They Start as Host Families, Then Become Just Family
Samara Nassor ’22, who is from Tanzania, shared a photo of her recent pre-Thanksgiving meal with her host family, which that night included her host mom and dad, their two grown children, and their grandchildren. She also sent a photo of her plate, filled with the traditional fixings of turkey, mashed potatoes, stuffing, and cranberry sauce.
Nassor said she's "lucky and blessed" to have her host family in her life. "I cherish all the times I’ve spent catching up with [host mom] Meg in car rides, teasing [host dad] David at the dinner table, listening to Biset’s and Katelyn's animated stories and cracking jokes with the whole family by the fireplace. There’s never a dull moment."
When Thanksgiving rolls around, many host families invite their students (and sometimes a few tag-along friends) over for a meal. Surrey Hardcastle and her husband, Hugh, who have been host parents for several years, are accustomed to expecting a diverse crowd around their Thanksgiving dinner table. On top of their four or five "official" students, they will often extend an invitation to other students on campus with no place to go.
"The students we've had over have been from all over the world," Hardcastle recalled. "And more than half the time, they're not accustomed to celebrating Thanksgiving." Often, too, she'll have students who are meeting for the first time. "There's something really exciting about this cultural moment of reflection and coming together when you're sharing it with students who don't know each other."
This year, the popular host program matched ninety-five first-year students with families, up from eighty-five a year ago. Students who live far away, both in the US or abroad, are given top priority when the program's steering committee works over the summer to match students with families, according to Silvia Lorrain, who oversees the program for Bowdoin.
"The Community Host Program aims to create a home away from home for international students and students from outside of New England," Lorrain said. However, if there are enough host families, she and the committee will match a student who lives closer by if the student requests one.
While host families are especially important around holidays, many are supportive presences for students throughout the year.
Doug Bencomo ’21 said his host family, the Nickersons of Topsham, provide him with an additional support system. "Having good host parents like Beth Ann and Mark allows me to have a sense of security, knowing I have someone to turn to and help guide me if I need help," he said.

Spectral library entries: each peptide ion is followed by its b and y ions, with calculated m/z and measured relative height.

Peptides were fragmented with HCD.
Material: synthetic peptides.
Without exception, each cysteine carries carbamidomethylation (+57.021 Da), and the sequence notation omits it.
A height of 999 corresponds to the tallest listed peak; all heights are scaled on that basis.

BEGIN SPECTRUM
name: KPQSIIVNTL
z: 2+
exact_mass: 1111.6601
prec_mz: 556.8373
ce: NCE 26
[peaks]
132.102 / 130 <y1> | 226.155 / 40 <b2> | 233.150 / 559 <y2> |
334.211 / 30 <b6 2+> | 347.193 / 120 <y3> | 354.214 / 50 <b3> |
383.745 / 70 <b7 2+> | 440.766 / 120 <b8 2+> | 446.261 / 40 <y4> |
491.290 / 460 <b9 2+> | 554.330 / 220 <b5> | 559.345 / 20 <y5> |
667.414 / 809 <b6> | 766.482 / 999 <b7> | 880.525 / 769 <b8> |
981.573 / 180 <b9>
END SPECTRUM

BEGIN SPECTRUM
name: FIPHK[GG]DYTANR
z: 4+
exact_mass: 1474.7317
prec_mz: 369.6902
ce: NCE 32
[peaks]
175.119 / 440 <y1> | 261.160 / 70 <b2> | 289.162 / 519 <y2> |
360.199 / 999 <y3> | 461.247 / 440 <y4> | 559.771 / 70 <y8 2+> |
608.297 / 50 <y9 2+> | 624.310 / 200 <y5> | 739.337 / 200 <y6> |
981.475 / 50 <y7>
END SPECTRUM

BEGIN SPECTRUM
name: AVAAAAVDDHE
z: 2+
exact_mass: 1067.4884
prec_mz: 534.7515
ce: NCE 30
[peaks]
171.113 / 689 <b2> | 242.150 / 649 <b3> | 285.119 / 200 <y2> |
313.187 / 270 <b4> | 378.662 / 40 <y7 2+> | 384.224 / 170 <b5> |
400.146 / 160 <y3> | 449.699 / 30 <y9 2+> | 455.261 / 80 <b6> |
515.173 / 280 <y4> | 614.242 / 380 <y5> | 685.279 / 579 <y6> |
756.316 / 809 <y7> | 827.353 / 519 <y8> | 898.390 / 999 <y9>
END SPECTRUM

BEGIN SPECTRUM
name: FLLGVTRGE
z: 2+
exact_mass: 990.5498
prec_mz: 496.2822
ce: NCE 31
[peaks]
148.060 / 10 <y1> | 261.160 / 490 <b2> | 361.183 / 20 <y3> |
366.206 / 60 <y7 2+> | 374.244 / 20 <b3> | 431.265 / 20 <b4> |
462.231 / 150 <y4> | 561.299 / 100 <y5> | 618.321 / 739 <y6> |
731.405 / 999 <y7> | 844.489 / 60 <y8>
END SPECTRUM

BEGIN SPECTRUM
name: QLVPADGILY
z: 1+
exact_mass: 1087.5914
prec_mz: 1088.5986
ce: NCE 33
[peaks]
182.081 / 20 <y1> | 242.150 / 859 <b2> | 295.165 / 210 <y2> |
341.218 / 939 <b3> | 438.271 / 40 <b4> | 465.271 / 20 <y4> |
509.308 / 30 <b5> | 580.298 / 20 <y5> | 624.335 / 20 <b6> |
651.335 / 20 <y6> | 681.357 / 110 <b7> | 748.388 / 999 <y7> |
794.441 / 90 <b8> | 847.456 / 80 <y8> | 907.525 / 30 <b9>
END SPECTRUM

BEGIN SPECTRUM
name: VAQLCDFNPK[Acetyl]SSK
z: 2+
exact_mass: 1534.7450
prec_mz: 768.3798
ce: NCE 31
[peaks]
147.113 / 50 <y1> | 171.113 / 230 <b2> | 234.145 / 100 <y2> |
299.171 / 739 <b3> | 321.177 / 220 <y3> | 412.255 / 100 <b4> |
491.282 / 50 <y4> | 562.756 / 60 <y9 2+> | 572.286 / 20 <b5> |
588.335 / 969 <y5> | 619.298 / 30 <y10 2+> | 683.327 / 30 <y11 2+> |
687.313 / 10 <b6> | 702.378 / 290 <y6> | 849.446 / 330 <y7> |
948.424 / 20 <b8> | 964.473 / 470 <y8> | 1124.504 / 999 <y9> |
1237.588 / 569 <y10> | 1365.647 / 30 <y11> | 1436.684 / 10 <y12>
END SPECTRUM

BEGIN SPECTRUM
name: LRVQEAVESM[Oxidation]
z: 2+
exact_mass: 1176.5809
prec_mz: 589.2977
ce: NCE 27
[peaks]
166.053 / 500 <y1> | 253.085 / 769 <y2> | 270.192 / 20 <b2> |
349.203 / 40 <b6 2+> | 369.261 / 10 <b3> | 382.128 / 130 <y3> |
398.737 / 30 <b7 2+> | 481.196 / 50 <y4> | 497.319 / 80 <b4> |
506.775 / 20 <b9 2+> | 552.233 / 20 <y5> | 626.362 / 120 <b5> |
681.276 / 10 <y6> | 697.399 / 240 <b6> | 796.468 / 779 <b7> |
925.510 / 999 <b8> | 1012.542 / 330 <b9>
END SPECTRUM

Missy Demczak ’21 said the Nickersons (they have several host students) have come to her musical performances and sporting events. They check up on her by sending texts, and will drop off goody bags for Halloween, Christmas, and Easter, or even to help her "survive" finals week, she said.
"It's nice to know that if I need anything during the school year, I can rely on my host family to help me out, even though my family is miles away," added Demczak, who grew up in Illinois and Ohio. "I think some of my favorite moments with my host family are going out for ice cream with my host sister, having a casual meal on Friday nights, or coming over to make s'mores in the backyard."
Surrey Hardcastle has lots of fond memories of having students over for meals or for a sailing or kayaking excursion on the bay near her home—a generosity she and her husband have extended to students' families when they come to Maine for a visit.
Last May, the Hardcastles opened their home to the family of Anu Asaolu ’19, who is Nigerian American, for Commencement weekend. "They brought frozen Nigerian food from Minnesota. You should have seen all the food," Hardcastle said. Another student, Darlene Ineza ’19, joined the feast with her Rwandan family. "We supplied the lobsters," Hardcastle added.
Beth Ann Nickerson, a teacher at Mt. Ararat High School, partners with Lorrain to help run the Community Host Program. Her family has hosted students for the past seven years.
After getting to know a student over four years, "they become part of our family," Nickerson said. "You create wonderful relationships," which can extend well after graduation—as well as to students' families. The Nickersons will be hosting the families of two of her graduating seniors this spring.
And the mother of one of Nickerson's host students, who lives in Pennsylvania, has offered to pick up her own college-aged daughter from the airport to drive her to school, even though she lives two hours away, Nickerson added.
While some comforting gestures provided by host families (and, in turn, extended families) are big, sometimes being a host family is as simple as providing a quiet space for a student to get away from campus for a bit, Hardcastle said.
She remembers when one her students asked to hang out at her home to study for finals. "She came out here for a weekend and sat in a comfy chair in our sunny sitting room. Then we left her alone—feeding her or giving her coffee when she needed it."
Though the program is designed with students in mind, Hardcastle and her husband say the exchange goes both ways. "They're an amazing group of young people," she said. "Yes, the program supports them, but they expand our horizons, and it is an enormous gift to us as well. We're seniors, and to be exposed to young people and how they're thinking makes us very optimistic about the future of the world. We're all expanded by the experience."